Sean slid closer to her but didn’t reach out to touch her. “Hey, we’re here for you. You can tell us. What’s wrong?”

Clarissa nodded and wiped the tears away. “Okay, but not here. Not at school. Can you guys come over today after band practice?”

Her friends nodded in unison.

Daisy and Sean arrived at Clarissa’s house together. As they were walking up the sidewalk, they couldn’t help but speculate about their friend.

“What do you think is going on with her?” asked Sean.

“I honestly have no idea,” said Daisy. “Whatever it is though, it’s nothing good. I’ve never seen her like this.”

Clarissa’s mom, who never stopped cooking or baking, handed them each a piece of pumpkin bread and a cup of tea before letting them head upstairs to find Clarissa.

Clarissa ushered them in and shut the door. She cast a spell that soundproofed the room. Daisy and Sean exchanged a look because Clarissa never used her magic unless she felt threatened.

She sat down on the floor with them and folded her legs.

“Okay. I’m going to tell you what’s been bothering me, but you can’t tell anyone. Not your parents, especially,” Clarissa said staring them down. “Swear it.”

They both nodded and said almost in unison, “We swear.”

In the back of her mind, Daisy made the promise, but she also knew that if her friend was really in danger, she would break that promise.

Clarissa swallowed and began her story. “I know you won’t believe it. I still can’t believe it sometimes. Even though I have waking nightmares and see it everywhere I look, I can’t believe I…”

She paused. “Let me start again.”

Lost Memories

June 2021’s short story of the month (sorry it’s late)

It was like an echo from the past, or a dream that he was only just now remembering. He recognized everything about the room, even though he was sure he’d never been there before. He knew the paintings on the walls, could name the artists who’d painted them. The only thing that puzzled him was who was he? He couldn’t remember his own name.

A door creaked behind him.

“Who are you?” he asked the man and woman staring at him.

They quickly glanced at each other, and some secret passed between them. He didn’t know what the look meant, and the secret was apparently not his to know.

They both watched him but when they noticed him looking back, they quickly averted their eyes. They were frowning, and both had wrinkled brows.

The man was the first to speak. “We were afraid this would happen.” The man stepped toward him and stuck out his hand. “I’m Charles, but my friends call me Chuck.”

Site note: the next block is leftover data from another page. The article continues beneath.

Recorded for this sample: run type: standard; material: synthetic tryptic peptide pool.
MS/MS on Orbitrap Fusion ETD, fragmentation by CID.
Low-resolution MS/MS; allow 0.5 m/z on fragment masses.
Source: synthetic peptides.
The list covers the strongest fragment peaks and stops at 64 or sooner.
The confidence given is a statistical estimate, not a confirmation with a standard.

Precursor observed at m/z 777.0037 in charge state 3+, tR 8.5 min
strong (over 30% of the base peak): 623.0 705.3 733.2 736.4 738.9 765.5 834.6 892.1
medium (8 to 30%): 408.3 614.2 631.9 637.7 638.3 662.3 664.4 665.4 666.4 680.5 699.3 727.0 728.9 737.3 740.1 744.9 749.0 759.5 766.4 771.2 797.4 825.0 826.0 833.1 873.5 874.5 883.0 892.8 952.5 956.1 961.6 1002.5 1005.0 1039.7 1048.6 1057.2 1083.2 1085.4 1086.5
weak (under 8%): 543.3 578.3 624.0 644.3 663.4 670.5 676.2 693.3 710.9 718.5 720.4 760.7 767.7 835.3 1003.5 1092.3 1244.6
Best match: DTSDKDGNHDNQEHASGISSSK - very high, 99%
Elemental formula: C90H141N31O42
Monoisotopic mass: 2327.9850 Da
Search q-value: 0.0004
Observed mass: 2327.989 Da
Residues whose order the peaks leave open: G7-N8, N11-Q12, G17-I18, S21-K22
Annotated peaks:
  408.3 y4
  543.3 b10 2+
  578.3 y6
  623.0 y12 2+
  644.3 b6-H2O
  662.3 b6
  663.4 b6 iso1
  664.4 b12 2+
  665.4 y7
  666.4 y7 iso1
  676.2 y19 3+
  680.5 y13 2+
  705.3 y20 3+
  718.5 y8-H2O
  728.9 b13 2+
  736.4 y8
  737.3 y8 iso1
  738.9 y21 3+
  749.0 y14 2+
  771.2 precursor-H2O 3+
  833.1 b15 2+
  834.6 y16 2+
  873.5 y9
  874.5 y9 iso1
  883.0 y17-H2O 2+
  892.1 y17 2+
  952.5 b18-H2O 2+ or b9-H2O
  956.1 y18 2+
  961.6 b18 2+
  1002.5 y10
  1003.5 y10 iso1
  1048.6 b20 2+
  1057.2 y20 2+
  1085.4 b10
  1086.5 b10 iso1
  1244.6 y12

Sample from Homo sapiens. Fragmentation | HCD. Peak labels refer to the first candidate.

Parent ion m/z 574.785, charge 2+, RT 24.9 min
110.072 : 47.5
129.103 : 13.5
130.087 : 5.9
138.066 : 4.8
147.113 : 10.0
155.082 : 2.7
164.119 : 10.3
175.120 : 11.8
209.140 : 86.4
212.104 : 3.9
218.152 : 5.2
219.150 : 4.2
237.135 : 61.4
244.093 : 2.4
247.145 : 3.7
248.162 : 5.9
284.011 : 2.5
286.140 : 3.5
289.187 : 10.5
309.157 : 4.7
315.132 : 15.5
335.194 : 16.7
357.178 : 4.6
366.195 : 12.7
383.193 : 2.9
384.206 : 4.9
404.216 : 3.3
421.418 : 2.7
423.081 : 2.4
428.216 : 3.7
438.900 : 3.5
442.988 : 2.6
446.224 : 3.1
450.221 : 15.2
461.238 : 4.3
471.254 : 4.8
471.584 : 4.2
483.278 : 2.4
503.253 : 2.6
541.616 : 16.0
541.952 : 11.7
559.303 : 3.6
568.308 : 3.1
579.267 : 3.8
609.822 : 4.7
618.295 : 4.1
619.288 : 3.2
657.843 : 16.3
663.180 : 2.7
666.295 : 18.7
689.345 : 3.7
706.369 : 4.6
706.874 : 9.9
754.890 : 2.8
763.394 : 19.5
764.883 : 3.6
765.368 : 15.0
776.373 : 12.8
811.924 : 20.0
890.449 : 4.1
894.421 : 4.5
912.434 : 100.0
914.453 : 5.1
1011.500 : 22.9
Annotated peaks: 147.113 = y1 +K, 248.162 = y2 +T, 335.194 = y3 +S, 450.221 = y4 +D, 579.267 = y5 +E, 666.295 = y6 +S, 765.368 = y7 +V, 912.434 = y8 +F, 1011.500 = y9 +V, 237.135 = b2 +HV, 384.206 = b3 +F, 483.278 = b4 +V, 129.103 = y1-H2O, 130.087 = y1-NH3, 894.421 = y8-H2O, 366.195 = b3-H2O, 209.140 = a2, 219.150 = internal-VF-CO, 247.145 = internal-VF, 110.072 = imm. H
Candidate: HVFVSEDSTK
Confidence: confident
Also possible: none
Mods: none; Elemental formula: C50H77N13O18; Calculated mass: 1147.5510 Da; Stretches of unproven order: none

He shook the hand being offered to him and as he did, something nagged him. He knew this man. At least, he thought he did. And the woman. He knew them both. They were a set. No, that was the wrong word. They were a couple.

He shook his head in frustration. He rubbed his hands on his face. It was like all the information he needed was there but behind a curtain or hidden behind a panel he couldn’t quite unluck.

“Do I know you?” he asked.

Chuck nodded. “Yes, both, my wife and I,” he said pointing to himself and the woman, “we know you very well. We’ve all been friends since we were children.”

They looked at him expectantly, but he wasn’t sure what they wanted.

“That’s good. I guess. Can you tell me who I am?” he asked.

Chuck and his wife exchanged another one of those looks that meant something inexplicable to him.

“Well,” Chuck answered with hesitation, “we can, but we’re not supposed to.”

It was his turn to wrinkle his brow. He was confused and frustrated by this point.

“What do you mean you’re not supposed to?”

Chuck’s wife spoke up this time. “We’re supposed to let you remember for yourself. It’s one of the rules you’ve always emphasized about time magic.”

Chuck shook his head as his wife spoke. “Annie, we’re not supposed to tell him anything.”

She glared at Chuck. “Seriously, Chuck. He’s our friend. We can’t let him wander around not knowing who he is or how he got here.”

Chuck threw up his hands in frustration. “I don’t make the rules. He does.” Chuck pointed at him and stomped around in a small circle. “Perhaps we should notify the Elders.”

“No,” he said, but he didn’t know why. He didn’t want them to notify the Elders. There was that nagging feeling again. He knew even though he couldn’t recall the context of it, that he would be in a lot of trouble if the Elders were called on his account.

Chuck stopped his pacing. “So, you remember that?”

“Why don’t we take him to our house tonight?” suggested Annie.

Chuck pulled Annie aside and whispered to her. “We don’t know what he was doing or when or where he went. He’s been missing for nearly five years. That’s the longest he’s ever been gone before.” Chuck paused and looked at his friend, who was definitely listening in. “We knew this would happen one day,” he said in defeat.